The ruling potentially jeopardizes asset-forfeiture programs that help fund police programs
WASHINGTON—The Supreme Court ruled unanimously Wednesday that states may not impose excessive fines, extending a bedrock constitutional protection but potentially jeopardizing asset-forfeiture programs that help fund police operations with property seized from criminal suspects.
“For good reason, the protection against excessive fines has been a constant shield throughout Anglo-American history: Exorbitant tolls undermine other constitutional liberties,” Justice Ruth Bader Ginsburg wrote for the court. “Excessive fines can be used, for example, to retaliate against or chill the speech of political enemies,” she continued, citing examples from English history tracing to the Magna Carta.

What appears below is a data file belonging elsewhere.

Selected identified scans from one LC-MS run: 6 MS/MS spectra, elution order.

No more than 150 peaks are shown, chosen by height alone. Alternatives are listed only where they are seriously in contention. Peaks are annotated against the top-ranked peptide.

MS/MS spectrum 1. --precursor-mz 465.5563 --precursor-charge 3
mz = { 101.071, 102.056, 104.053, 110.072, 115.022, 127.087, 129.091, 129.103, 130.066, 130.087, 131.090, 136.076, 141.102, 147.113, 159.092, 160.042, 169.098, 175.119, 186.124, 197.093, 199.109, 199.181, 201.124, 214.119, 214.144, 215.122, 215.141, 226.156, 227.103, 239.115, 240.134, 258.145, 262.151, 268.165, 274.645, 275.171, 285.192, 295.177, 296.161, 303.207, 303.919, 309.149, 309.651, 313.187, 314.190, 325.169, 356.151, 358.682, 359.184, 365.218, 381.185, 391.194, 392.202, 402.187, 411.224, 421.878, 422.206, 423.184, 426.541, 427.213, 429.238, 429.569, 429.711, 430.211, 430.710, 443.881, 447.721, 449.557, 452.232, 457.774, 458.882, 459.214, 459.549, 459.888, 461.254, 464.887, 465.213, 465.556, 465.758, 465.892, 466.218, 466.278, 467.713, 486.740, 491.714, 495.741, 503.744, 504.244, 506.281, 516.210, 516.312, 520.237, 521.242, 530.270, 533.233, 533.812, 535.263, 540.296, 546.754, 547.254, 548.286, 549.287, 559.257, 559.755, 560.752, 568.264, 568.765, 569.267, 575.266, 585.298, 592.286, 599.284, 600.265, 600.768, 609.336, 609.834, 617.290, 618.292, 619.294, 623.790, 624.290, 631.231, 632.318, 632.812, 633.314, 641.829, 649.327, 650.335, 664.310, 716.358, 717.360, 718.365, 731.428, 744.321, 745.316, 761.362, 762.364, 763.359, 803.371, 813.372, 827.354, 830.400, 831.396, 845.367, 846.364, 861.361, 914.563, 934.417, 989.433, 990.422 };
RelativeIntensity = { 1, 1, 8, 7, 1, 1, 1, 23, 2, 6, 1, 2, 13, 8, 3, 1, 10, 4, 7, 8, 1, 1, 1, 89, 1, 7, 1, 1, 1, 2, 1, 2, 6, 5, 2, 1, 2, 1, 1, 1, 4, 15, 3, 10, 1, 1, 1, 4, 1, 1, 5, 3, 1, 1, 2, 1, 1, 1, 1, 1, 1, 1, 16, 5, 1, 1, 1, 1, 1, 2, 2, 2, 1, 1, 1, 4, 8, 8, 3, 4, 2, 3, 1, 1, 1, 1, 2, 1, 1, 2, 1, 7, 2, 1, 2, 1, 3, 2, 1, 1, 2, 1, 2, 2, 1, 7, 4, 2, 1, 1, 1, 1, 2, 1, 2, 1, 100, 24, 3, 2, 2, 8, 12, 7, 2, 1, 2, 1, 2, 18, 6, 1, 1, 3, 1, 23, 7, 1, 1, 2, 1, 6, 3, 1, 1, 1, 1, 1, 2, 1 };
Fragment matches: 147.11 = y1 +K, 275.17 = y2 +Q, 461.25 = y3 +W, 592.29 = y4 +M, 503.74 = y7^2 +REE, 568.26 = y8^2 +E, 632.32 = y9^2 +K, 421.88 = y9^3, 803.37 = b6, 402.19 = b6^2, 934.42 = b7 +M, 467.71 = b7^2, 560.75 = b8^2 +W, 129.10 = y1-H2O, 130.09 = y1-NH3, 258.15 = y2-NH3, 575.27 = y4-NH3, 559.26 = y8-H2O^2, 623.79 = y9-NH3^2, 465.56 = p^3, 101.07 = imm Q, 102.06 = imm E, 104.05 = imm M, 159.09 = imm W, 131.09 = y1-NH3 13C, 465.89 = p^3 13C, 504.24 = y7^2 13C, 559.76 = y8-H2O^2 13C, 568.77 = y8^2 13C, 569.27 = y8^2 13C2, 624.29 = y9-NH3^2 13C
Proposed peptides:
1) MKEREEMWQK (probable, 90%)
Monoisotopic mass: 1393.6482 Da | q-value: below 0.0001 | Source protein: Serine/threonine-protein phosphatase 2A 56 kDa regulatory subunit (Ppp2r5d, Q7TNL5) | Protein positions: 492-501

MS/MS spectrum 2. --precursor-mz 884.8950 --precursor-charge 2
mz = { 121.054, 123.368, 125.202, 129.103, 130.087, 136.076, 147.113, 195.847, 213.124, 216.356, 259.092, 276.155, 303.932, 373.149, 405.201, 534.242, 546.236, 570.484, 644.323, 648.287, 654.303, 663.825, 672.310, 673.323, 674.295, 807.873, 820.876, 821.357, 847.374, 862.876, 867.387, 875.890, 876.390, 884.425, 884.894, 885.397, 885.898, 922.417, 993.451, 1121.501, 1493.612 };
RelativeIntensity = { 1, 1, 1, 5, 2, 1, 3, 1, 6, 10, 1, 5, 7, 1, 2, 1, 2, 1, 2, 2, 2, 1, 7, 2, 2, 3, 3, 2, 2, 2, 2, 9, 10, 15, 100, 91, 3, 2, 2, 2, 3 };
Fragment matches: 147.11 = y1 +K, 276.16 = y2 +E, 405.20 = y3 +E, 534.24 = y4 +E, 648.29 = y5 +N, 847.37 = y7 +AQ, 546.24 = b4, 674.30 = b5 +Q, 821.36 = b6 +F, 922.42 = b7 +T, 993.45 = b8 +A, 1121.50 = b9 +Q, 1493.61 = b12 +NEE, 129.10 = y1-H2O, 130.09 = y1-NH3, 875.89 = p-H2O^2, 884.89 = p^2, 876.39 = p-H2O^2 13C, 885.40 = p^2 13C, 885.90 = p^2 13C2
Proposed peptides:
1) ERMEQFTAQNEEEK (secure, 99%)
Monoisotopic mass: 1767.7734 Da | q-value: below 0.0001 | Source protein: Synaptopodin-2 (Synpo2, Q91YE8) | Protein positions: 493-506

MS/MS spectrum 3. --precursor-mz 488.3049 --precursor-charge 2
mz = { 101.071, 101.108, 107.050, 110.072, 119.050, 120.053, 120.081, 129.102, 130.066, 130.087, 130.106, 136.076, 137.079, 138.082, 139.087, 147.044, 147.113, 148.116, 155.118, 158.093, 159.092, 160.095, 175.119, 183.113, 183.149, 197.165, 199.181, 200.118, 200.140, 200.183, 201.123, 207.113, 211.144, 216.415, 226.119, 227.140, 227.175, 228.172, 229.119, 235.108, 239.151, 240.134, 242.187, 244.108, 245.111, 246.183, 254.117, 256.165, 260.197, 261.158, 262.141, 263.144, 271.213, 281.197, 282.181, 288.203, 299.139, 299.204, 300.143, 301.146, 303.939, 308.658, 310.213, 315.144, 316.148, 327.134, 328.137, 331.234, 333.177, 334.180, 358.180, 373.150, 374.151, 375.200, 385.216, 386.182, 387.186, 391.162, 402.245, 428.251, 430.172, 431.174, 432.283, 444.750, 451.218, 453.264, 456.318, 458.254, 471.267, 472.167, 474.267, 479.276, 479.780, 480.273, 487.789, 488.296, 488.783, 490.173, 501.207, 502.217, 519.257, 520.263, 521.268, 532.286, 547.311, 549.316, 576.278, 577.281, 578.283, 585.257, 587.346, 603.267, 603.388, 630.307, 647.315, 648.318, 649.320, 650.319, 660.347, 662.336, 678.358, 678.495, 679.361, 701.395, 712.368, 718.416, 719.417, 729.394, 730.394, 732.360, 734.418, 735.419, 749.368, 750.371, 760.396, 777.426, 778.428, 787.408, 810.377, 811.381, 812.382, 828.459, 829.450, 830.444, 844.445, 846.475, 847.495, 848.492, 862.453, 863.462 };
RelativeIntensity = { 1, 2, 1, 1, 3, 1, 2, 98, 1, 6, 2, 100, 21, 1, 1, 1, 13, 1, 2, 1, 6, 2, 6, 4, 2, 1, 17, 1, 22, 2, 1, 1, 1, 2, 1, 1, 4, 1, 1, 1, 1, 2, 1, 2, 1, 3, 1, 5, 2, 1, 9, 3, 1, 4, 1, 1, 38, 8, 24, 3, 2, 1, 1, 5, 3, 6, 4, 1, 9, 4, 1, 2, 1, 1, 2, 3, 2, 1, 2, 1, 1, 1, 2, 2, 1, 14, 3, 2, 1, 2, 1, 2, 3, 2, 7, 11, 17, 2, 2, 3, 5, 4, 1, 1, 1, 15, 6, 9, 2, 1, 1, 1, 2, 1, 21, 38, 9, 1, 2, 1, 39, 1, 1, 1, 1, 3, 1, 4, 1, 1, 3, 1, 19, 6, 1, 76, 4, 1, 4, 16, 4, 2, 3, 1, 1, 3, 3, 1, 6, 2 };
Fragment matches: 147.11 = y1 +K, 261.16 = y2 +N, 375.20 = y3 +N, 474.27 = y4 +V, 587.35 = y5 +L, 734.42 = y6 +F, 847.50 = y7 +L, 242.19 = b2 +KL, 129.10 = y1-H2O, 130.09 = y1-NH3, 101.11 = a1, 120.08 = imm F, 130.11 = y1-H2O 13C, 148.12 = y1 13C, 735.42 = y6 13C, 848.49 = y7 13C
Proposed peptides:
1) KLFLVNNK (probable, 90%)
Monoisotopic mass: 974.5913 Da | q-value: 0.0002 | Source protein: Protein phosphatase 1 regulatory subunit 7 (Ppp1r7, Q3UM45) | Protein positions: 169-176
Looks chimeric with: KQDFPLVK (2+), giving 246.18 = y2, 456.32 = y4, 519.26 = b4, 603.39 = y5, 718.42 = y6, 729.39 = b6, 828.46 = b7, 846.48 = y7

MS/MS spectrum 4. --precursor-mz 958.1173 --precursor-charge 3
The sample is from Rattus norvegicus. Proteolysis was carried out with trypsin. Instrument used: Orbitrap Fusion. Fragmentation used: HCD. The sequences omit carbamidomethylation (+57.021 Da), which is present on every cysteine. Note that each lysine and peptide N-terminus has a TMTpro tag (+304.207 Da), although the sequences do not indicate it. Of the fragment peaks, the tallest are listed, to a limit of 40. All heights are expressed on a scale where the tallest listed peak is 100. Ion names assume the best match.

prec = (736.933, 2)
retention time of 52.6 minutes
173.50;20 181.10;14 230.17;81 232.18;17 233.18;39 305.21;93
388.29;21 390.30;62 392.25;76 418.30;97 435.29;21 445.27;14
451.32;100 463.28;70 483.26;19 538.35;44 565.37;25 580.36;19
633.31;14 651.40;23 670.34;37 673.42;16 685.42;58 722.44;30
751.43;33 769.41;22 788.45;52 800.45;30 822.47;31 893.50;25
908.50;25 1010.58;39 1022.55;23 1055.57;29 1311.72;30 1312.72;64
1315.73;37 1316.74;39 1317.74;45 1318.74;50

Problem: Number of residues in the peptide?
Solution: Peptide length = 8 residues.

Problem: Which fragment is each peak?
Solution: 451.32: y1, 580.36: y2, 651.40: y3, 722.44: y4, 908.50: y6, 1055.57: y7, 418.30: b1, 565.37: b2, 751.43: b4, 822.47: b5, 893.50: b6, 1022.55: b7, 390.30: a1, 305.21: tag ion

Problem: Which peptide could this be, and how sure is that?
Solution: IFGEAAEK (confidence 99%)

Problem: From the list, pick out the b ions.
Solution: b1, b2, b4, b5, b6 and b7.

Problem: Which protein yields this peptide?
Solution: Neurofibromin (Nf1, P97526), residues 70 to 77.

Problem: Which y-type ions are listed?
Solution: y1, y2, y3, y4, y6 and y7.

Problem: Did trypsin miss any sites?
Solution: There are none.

More recently, the proliferation of fines has caught the attention of criminal-justice advocates, who contend they fall disproportionately on the poor and distort police priorities.
The opinion leaves open several questions regarding its ultimate impact, issues likely to percolate through lower courts as defendants challenge fines.
The Indiana Supreme Court ruled that the Eighth Amendment protection from excessive fines applied only to the federal government not the states. That initially was so after the Bill of Rights was ratified in 1791, but the U.S. Supreme Court long has held that the 14th Amendment, adopted after the Civil War to prevent states from infringing on individual rights, extended nearly all its protections to all levels of government.
Wednesday’s decision confirmed that the Eighth Amendment contained no exceptions. “The historical and logical case for concluding that the 14th incorporates the Excessive Fines Clause is overwhelming,” Justice Ginsburg wrote.